Executives at Roku have held discussions with advertisement agencies about a new video series that will spotlight ad-supported and subscription content available through the streaming company’s platform, according to a new report.
The video series, called “Roku Recommends,” will promote video content from Roku’s own collection of original, acquired and licensed content interspersed with recommended content from third party platforms.
Roku Recommends would be accessible to users through a banner advertisement that is displayed to the right of streaming apps on the device’s home screen. That space is currently occupied by advertisements for third party apps, subscriptions and Roku’s own streaming service the Roku Channel.
The promotional reel was first revealed by the business website Digiday, which said Roku has started pitching potential advertisers with an opportunity to sponsor its video series. Roku has not commented on the meetings or the forthcoming feature; Digiday said it learned about the initiative from three ad agency executives.
According to those executives, Roku says it expects major streaming services to participate in Roku Recommends. Digiday specifically cited Netflix, Disney Plus and AT&T WarnerMedia’s HBO Max as streaming services that are likely to sign on to the initiative.
The ad agencies were overall pleased with Roku’s presentation, though two executives expressed concerns that Roku might try to strong-arm third party streaming services into paying for shout-outs on Roku Recommends if the initiative is successful.
Those concerns may not be without merit: While Roku initially touted itself as a platform that was open to any app willing to develop for its devices, the company has shifted its strategy in recent years toward charging some ad-supported and subscription-based streaming services for distribution through the Roku Channel Store, which is the only legitimate way users can install an app on Roku’s devices.
That strategy has caused consternation among some of Roku’s users: Early last year, the company abruptly removed apps developed by Fox Corporation days before Fox’s broadcast network was set to air the Super Bowl, which is regularly one of the most-watched television events of the year.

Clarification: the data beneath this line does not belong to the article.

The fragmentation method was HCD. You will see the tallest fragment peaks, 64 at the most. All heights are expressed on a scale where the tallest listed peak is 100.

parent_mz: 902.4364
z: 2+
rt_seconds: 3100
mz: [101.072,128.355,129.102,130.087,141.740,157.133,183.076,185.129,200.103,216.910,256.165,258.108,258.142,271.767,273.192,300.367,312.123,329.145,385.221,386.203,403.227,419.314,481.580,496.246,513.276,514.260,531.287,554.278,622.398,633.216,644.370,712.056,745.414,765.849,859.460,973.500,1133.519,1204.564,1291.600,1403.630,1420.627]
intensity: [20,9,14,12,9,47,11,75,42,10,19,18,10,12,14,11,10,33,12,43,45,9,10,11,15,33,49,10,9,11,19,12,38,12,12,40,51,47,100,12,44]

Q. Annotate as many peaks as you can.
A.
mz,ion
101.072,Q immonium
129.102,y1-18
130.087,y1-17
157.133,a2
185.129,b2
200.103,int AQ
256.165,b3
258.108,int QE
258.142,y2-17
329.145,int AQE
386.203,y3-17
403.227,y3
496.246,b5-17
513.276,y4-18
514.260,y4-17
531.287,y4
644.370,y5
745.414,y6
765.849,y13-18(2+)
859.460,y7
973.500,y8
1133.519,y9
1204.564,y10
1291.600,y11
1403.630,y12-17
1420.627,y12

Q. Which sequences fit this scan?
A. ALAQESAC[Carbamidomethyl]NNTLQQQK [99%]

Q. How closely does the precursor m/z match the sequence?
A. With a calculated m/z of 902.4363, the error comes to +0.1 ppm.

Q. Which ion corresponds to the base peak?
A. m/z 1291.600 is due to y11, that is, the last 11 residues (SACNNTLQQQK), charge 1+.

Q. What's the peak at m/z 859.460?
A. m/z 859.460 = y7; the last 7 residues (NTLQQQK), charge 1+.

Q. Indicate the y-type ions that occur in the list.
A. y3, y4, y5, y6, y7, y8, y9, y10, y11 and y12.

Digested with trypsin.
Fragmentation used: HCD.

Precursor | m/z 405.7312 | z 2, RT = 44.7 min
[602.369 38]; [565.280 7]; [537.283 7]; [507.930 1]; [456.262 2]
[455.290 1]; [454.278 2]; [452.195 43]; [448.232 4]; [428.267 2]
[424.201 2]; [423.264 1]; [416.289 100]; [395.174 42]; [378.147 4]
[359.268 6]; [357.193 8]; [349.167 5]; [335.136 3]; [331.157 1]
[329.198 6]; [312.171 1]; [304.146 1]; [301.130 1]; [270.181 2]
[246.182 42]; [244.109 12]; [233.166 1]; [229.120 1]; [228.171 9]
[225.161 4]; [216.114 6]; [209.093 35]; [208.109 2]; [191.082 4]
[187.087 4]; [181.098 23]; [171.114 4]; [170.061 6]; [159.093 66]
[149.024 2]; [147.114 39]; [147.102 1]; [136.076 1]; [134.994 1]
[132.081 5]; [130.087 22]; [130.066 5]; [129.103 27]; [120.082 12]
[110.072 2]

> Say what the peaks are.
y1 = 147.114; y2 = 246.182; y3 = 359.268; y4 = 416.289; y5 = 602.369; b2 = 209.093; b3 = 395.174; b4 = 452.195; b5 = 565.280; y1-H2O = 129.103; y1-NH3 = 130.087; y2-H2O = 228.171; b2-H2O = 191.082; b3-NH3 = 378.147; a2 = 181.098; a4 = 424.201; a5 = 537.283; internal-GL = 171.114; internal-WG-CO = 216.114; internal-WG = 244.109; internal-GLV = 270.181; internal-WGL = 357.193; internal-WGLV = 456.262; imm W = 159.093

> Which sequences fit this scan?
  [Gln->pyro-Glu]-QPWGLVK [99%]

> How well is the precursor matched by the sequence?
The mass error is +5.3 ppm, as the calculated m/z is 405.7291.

Fox and Roku made amends just in time for Roku users to download Fox’s free apps to stream the big game, but it was a sign of things to come: A similar dispute resulted in Roku users not being able to access HBO Max and Comcast’s Peacock months after their initial launched. Some users threatened to abandon Roku for other streaming platforms; a handful actually carried through with those plans.
There’s now a valid, lingering feeling among Roku users that their favorite app could be the next to disappear — just ask Charter’s Internet customers who have been unable to access the Spectrum TV app on Roku for months.
One streaming executive who spoke with Digiday said they were concerned that Roku would try to leverage Roku Recommends when it comes to distribution deals with certain app developers in the future, either by making them pay for a shout-out in the video series or by requiring them to sponsor videos as a condition of carriage in Roku’s Channel Store.
Still, ad industry executives are interested in what Roku has to say, especially if it means reaching more people through streaming services, which is normally a complicated experience that is being made somewhat simpler thanks to Roku. And with nearly two out of every five streaming devices in the United States running Roku’s operating system, the ad world will definitely listen to whatever Roku has to pitch next.